So now, I get a chance to slow down and take a break before getting fired up for the holidays. I think I am going to like it........

Four Score And Seven Years Ago.................

150 years ago today, at a newly opened cemetery near the Gettysburg Battlefield, Abraham Lincoln gave a two minute speech which many consider to be one of the greatest ever given. In this speech Lincoln explained the reasons and effect of the war as well as the cost. Here are the words he spoke on that day so long ago.

Four score and seven years ago, our fathers brought forth upon this continent, a new nation, conceived in Liberty and dedicated to the proposition that all men are created equal.

Now we are engaged in a great civil war, testing whether that nation, or any nation so conceived and so dedicated can long endure. We are met on a great battle-field of that war. We have come to dedicate a portion of that field, as a final resting place for those who here gave their lives that that nation might live. It is altogether fitting and proper that we should do this.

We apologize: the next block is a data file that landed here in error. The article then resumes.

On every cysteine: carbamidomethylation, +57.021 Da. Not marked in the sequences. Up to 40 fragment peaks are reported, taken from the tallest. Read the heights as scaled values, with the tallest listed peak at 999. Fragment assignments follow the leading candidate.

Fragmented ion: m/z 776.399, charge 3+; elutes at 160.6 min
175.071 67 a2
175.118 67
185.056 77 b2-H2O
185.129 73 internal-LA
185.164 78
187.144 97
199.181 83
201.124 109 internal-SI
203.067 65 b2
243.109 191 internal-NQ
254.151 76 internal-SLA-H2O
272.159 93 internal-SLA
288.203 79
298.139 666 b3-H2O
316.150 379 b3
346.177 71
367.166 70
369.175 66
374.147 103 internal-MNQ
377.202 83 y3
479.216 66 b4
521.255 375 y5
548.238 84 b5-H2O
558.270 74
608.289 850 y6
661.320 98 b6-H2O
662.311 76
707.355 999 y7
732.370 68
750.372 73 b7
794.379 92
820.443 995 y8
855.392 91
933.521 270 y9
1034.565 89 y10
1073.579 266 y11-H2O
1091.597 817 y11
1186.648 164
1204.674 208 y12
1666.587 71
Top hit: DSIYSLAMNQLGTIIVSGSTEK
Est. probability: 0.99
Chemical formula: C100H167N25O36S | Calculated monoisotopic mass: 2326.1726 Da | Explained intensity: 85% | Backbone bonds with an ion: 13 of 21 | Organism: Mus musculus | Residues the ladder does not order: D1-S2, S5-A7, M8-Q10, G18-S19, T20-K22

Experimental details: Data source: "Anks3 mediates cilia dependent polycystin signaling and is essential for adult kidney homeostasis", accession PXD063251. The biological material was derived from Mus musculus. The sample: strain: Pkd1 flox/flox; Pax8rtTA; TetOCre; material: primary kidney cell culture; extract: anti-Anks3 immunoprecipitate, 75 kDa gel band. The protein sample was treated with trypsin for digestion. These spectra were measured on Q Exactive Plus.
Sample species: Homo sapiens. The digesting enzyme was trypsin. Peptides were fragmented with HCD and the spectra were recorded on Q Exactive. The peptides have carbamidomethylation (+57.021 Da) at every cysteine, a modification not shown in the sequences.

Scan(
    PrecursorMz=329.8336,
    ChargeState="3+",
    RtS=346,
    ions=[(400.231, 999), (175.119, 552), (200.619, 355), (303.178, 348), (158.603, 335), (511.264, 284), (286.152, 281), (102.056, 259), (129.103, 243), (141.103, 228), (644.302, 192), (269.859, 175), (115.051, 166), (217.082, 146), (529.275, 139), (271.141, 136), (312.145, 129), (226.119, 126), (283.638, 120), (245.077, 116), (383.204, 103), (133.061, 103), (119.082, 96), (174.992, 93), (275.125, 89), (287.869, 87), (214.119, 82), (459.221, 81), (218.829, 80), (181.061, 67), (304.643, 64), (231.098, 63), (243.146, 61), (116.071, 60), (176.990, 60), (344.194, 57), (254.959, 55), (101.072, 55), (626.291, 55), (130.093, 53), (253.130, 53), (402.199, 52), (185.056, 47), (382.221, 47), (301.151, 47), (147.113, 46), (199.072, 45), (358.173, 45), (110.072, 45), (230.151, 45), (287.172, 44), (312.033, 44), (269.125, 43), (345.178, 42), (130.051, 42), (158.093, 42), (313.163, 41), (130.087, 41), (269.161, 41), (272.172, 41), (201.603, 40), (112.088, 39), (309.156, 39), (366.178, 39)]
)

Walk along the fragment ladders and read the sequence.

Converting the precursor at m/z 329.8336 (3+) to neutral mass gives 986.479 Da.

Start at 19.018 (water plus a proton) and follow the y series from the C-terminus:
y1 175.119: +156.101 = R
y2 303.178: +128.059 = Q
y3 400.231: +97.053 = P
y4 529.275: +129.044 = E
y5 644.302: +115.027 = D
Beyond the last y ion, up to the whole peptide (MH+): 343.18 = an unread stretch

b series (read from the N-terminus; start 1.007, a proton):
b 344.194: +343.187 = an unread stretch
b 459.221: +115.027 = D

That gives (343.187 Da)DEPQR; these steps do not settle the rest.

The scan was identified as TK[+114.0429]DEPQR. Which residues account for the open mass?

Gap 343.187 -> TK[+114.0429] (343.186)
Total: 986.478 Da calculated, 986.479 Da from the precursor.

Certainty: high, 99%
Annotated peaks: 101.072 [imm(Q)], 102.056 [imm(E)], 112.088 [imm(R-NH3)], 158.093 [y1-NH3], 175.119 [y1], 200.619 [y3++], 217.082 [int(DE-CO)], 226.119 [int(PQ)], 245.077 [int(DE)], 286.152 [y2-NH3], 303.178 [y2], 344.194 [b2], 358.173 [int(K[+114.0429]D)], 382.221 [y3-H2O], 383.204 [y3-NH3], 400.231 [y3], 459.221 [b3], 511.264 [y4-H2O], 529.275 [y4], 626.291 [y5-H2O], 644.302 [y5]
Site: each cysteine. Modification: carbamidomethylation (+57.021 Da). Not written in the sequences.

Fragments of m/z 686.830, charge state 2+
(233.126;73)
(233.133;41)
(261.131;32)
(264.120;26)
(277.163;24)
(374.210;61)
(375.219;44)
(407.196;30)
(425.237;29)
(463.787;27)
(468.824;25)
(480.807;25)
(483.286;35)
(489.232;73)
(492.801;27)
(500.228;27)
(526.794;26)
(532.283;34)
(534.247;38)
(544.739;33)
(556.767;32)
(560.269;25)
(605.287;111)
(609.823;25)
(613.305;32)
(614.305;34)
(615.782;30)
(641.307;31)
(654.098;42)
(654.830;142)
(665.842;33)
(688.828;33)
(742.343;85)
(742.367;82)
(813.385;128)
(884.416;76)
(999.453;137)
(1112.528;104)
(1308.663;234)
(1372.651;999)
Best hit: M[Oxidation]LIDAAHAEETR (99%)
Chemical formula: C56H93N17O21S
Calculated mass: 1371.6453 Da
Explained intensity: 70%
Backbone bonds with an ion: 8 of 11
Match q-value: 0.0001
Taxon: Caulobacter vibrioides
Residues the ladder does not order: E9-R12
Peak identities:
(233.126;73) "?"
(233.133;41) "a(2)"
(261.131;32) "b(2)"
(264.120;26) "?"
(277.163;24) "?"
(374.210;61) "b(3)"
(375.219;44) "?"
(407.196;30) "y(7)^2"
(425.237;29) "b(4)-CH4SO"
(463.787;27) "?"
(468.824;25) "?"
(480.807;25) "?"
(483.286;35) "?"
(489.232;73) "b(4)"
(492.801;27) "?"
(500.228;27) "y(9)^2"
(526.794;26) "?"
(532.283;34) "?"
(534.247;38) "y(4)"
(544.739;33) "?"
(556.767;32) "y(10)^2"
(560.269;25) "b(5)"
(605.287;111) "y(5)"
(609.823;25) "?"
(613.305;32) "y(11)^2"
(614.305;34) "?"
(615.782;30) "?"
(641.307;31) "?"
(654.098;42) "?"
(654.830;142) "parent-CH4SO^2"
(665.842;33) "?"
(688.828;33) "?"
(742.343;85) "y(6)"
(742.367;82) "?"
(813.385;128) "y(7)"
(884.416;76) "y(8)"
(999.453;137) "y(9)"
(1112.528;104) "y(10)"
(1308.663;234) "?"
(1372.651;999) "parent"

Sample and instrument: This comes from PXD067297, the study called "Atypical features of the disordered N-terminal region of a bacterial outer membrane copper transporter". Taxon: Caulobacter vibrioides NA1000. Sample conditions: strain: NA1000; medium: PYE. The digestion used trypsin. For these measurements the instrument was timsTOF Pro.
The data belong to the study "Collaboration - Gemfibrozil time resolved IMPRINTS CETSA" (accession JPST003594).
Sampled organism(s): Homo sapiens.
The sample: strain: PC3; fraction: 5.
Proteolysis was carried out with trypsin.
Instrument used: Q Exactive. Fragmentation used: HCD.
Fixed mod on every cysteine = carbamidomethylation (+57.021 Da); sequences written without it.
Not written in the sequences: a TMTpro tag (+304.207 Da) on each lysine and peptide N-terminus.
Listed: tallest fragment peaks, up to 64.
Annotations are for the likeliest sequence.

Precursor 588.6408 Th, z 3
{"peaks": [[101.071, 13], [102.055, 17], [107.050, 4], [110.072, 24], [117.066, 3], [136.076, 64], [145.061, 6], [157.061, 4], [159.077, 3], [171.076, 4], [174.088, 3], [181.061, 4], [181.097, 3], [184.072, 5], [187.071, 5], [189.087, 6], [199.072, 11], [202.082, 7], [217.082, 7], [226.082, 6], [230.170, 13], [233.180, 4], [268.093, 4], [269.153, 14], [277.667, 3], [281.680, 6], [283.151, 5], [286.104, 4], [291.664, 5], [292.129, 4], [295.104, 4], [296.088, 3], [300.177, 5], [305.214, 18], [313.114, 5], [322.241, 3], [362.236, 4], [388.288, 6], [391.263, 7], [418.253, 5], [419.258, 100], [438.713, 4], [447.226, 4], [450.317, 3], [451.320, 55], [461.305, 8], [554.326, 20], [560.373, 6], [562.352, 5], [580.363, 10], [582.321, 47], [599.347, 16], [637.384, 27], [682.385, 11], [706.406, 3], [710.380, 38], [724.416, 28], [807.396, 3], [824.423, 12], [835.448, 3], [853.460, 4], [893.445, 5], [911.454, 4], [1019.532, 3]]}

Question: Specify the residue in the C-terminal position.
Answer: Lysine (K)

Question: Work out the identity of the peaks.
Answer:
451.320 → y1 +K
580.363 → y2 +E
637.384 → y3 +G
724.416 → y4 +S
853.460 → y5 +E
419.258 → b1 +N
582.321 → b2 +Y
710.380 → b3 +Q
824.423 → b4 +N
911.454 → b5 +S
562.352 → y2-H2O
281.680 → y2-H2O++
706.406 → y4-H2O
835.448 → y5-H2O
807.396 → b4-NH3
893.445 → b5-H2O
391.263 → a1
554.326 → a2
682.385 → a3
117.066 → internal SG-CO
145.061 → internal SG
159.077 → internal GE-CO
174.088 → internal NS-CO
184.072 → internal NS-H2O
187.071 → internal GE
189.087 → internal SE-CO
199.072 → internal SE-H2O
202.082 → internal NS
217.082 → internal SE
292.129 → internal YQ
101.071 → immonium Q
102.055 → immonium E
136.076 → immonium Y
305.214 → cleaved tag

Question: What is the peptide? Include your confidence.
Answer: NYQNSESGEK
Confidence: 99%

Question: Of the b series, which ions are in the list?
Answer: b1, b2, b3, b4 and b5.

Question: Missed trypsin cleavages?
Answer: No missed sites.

But in a larger sense, we can not dedicate-we can not consecrate-we can not hallow-this ground. The brave men, living and dead, who struggled here, have consecrated it far above our poor power to add or detract. The world will little note, nor long remember what we say here, but it can never forget what they did here. It is for us, the living, rather to be dedicated to the unfinished work which they fought here have, so nobly advanced. It is rather for us to be here dedicated to the great task remaining before us-that from these honored dead we take increased devotion to that cause for which they gave here the last full measure of devotion-that we here highly resolve that these dead shall not have not died in vain-that this nation under God, shall have a new birth of freedom-and that, government of the people, by the people, for the people shall not perish from the earth.